A Note To Readers

I want to apologize to my readers.  For the past two and a half years, I have given a near daily stream of education news in Delaware.  The past few days, if you read my article about what has been going on with my son or follow me on Facebook, have demanded I take a backseat to my usual education news.  It won’t be permanent.  I had a post already set to go which I put out on Saturday about DOE ESSA surveys.  On top of a very hectic work weekend, I’ve been dealing with the fallout of facing yet another education institution that would rather discriminate than accommodate.  But it has hit my son very hard.  He is not okay with this.  He is my first priority, always.  So if you send me tips and I am unable to reply, please understand it is not intentional and I will catch up with it all.  Thank you all, and thank you for all the messages wishing my son and my family well.  Your support means more than you will ever know.  Family first, always!

The Constant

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This past weekend I’ve been going through pictures from the time my son was born until the present.  It brings back a lot of memories all at once.  But most of all, I remember the joy.  Every single thing he did was brand new for him when he was a baby.  Learning everything, starting with how to breathe on his own.  All those sleepless nights when he had colic in the first couple weeks were worth it.  All the diaper changes, his impeccable aim, and the messy food.  I wouldn’t trade any of it for a minute.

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As parents, we see everything.  We watch our babies crawl, sit up, and then walk.  And talk.  It’s like watching evolution in fast motion.  The term “they grow up so fast” is very true.  You blink, and they look older the next day.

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And after they get out of that terrible toddler time, they start to think on their own enough and they are ready for school.  And they have no idea what to expect, but they soon learn Mommy and Daddy aren’t the only teachers.  Things they do at home aren’t necessarily the same as what is expected of them in school.  But they have fun…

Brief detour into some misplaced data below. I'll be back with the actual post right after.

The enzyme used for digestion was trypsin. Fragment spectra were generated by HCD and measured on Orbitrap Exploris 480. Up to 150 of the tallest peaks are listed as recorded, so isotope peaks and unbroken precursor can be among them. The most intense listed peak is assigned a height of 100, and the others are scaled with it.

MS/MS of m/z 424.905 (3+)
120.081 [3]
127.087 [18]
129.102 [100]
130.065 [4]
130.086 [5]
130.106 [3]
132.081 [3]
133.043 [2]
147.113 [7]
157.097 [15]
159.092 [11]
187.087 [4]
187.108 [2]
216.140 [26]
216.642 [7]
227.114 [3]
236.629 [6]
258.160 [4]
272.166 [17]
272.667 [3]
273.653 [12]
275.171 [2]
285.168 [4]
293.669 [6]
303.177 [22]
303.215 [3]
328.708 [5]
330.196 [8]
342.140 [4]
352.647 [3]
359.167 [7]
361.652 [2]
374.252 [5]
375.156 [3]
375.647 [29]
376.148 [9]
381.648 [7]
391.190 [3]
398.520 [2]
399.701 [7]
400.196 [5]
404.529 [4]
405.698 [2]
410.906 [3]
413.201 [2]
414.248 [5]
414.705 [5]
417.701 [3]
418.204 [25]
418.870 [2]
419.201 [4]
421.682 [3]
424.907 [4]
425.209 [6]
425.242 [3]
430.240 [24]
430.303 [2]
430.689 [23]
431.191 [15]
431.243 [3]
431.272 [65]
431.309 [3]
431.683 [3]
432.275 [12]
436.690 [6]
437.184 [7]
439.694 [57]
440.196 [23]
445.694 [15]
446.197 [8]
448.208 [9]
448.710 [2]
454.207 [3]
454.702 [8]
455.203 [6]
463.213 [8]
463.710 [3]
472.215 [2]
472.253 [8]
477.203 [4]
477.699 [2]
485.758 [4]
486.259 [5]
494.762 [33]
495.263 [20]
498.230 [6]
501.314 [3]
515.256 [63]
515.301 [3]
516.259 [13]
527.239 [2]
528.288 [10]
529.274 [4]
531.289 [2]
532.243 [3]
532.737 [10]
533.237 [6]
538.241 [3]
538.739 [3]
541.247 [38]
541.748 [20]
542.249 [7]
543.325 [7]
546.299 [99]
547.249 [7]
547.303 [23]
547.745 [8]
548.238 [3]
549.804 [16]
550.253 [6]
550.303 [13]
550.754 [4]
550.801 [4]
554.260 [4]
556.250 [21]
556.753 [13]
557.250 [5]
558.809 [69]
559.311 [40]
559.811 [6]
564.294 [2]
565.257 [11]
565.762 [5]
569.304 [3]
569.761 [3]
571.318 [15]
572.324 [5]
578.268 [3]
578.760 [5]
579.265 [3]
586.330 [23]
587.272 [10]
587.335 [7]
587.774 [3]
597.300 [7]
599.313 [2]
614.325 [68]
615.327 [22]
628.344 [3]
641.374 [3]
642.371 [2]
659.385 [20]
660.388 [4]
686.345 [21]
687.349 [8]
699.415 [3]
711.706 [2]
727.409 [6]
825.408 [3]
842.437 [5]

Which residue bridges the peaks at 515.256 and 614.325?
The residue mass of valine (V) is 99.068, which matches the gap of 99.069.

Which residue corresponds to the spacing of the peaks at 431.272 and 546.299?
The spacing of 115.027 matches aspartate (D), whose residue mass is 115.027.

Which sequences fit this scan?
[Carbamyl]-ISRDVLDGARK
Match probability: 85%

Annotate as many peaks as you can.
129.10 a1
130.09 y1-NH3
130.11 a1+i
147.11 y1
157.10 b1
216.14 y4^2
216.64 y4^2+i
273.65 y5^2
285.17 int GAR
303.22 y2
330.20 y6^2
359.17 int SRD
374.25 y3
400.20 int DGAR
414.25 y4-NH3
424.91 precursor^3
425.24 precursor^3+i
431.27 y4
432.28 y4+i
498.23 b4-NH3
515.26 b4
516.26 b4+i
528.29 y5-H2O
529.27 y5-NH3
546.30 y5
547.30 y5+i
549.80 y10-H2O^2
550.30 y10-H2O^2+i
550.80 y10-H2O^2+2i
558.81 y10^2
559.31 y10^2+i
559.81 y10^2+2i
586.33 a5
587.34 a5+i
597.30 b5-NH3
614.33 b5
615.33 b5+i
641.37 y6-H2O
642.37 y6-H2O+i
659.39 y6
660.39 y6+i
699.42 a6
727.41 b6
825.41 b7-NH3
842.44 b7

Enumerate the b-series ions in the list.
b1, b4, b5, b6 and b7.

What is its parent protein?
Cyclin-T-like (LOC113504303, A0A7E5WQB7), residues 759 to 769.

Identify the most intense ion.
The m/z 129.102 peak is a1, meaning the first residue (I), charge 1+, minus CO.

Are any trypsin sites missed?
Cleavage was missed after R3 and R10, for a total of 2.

Jacob John Dickensons Museum

They start to meet more and more kids, and they start picking up things.  Their minds expand, and curiosity becomes a game of “What happens if I do this?”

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You start to see them do things you never thought they would do, and at times you can only laugh.  It’s what makes them unique, God’s gift to the world.  None of them are the same.  They try new things and stretch their boundaries of what they are familiar with…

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Speed Star 1.1452384 00

They learn how to be part of a team.  But sometimes they have things going against them, and they have to work even harder.  Things don’t always work, but they keep going.  It’s all they know how to do.  But it’s hard for them to keep the smiles going…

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Speed Star 1.1417443 00

They aren’t always happy, and you can see it more and more as they get older.  The constant smiles disappear more and more, and you have to reach out harder.  But that’s okay, cause that’s why parents are here.  We are here for them during the good times…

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and the bad, when they need us the most…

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And the sometimes, when they aren’t even watching us, we have to fight for them…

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and you meet strange people along the way…

Governor Markell, Kevin Ohlandt and Jacob Ohlandt, 5/14/15
Governor Markell, Kevin Ohlandt and Jacob Ohlandt, 5/14/15

But that’s okay, life is full of surprises and twists.  It’s what makes it so complicated and unpredictable.  What is very hard for parents is to see your child and you view them differently.  You start to realize, they are getting old fast.  It isn’t going to be long now, they are going to be an adult.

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But one thing is constant, and that is a parent’s love for their child.  That doesn’t go away, ever…